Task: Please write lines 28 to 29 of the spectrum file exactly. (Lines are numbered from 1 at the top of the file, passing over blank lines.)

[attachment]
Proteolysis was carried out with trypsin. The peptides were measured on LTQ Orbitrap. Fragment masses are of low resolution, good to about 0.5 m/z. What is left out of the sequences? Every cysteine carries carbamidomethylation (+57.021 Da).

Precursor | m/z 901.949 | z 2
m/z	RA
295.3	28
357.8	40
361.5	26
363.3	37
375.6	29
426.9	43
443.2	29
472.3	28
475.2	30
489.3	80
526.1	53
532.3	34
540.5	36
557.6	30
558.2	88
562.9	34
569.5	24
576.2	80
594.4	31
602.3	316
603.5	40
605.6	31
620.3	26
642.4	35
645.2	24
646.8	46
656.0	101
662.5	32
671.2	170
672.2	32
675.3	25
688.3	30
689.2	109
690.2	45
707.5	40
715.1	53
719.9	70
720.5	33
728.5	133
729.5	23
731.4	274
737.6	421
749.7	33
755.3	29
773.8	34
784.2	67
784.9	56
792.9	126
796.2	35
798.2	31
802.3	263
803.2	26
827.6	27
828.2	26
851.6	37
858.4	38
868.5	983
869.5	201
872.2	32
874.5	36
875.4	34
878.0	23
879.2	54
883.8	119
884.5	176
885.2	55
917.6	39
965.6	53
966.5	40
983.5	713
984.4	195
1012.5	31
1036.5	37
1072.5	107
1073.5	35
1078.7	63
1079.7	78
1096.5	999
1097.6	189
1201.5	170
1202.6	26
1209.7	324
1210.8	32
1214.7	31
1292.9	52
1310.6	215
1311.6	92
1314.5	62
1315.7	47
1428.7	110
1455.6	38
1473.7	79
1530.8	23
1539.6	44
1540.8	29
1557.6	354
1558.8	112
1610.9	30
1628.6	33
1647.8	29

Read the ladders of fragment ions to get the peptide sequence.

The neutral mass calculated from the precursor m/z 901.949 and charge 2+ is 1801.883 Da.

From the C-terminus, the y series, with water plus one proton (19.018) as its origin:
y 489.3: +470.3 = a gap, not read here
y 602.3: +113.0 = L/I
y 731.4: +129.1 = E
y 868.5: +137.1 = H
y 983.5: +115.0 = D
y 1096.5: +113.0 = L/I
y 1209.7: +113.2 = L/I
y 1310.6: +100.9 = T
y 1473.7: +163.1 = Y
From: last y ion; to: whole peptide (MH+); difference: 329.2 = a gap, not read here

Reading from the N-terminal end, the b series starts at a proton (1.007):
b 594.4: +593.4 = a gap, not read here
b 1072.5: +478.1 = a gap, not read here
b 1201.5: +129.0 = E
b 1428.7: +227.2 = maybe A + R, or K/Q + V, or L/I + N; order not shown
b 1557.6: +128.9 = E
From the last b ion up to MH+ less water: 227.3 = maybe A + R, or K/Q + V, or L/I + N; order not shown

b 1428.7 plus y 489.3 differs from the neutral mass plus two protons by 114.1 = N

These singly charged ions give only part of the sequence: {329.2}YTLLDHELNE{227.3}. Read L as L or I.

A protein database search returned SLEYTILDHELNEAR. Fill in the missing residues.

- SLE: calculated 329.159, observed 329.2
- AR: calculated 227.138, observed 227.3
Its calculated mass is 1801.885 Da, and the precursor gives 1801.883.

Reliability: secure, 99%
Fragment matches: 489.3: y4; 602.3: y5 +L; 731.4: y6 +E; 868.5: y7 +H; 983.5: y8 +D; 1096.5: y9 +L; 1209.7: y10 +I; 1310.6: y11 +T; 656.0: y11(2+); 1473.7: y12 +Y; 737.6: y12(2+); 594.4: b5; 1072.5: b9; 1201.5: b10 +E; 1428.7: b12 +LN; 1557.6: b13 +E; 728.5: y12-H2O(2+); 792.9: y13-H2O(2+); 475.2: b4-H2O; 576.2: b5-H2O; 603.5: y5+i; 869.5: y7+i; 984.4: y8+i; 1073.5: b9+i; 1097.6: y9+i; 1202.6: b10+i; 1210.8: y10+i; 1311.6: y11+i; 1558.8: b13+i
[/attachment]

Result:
645.2	24
646.8	46